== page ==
We asked Yearwood how hard it was to switch hats between performing musically and dealing with the TV landscape. She told us, “It is all stuff I really love to do. I love to cook and our show is very casual, it’s not scripted, so right now we are in pre-production for next season which will begin shooting in May. If we’re not in pre-production we’re shooting and if we’re not shooting we’re in post where I’m approving edits of shows, so it’s kind of all the time. But it’s fun, and the tour, this tour, is really intense, it’s a lot, but we’re gone about 50% of the time and we’re home during the week, so I find time to make it all work. The only difference is I get to wear a little more eyeliner on tour than I do in the kitchen.”
Talking about plans for when the tour wraps up, Yearwood tells us, “We are talking. We are done with this tour in December and it has been three years of intensity, so I think we’ll probably take a little bit of time and nap (laughs)! But, Garth says ‘my retiring days are behind me’ and I don’t ever want to stop making music until I can’t anymore so I think we’ll figure it out.”
Speaking again with Brooks we were curious how the changes in the music industry have affected the way he approaches both recording and touring. He tells us, “The biggest effect is that you used to use touring to try stuff out. You can’t now. The second you do it live, it’s out there. So, making live records, because I’m a live record guy, we launched our one live record in 1998, its 20 years old now! It’s time for the next one, especially around the end of this tour which is coming up soon. So, recording live records, especially new stuff on live records is tough. You find ways to kind of bend the rules and find ways around them, you do a little piece of it at a show and then some more at another show and put it all together. The biggest change is just how instant everything is now.”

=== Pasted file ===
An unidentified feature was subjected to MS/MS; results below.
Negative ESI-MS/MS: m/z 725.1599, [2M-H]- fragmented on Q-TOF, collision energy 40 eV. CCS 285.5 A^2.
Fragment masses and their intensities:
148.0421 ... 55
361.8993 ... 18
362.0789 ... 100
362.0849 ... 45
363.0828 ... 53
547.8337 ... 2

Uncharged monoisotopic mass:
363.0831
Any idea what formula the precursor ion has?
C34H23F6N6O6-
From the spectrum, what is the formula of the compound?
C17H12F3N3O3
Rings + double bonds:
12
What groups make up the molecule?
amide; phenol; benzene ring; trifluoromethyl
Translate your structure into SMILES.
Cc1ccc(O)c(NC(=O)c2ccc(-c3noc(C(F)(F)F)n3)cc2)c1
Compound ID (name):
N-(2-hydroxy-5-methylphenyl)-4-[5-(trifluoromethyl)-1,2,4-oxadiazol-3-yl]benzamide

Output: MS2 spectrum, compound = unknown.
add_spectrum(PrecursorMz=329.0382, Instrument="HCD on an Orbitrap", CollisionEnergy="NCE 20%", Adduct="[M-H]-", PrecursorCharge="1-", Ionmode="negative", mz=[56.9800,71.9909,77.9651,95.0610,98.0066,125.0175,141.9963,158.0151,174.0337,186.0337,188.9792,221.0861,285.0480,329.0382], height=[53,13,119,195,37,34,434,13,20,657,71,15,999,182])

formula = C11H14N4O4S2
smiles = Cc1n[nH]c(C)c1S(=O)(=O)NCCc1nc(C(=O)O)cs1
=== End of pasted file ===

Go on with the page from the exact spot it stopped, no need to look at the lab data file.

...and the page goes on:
We told Brooks that we felt our generation (and we are dating ourselves here as 80’s babies) were the last of the album generation where we took the album as a whole and listened to all of it front to back, but now we seem to be trapped in a singles market. Brooks commented, “We just did SXSW and it was fun enough and we did the Fireside Chat with Amazon, our partners, and the one thing that streaming scares me of is discovery. I don’t know how if you are streaming, you discover, because with streaming you are just calling for what you know. You can ask Alexa to ‘play me something I don’t know’ and she will do it, but it’s discovery. That is my only fear about streaming.
I still feel that terrestrial radio is going to be around forever, I really do, because even if streaming does get in the cars, it’s still going to be about that bubble of pushing around stations just to see what you like, so I think terrestrial radio will be here forever. Discovery is the one thing I want us to be really careful about because that is the whole essence of music.”
Finally, we asked Brooks, given the current political climate, in what ways is music a unifying force. He told us, “Music has always been a unifying force. It always has and it always will be. The two things that I’d like to see us believe in what music represents, that’s the main thing, so when someone says ‘what’s going to save music?’ Music always saves music! That’s what it’s about! The big thing when you talk about the political world is that it always takes a catastrophe for us to unite. Can we please unite without the catastrophe? Can we try that? (laughs) I just want us to love one another and I want us to remember that I don’t have to agree with you to love you because I don’t know where somewhere we said if I don’t agree with you, I don’t love you anymore. That’s how we work together because it’s easy for someone to love someone you like, but to love someone you don’t like, that’s love right there!”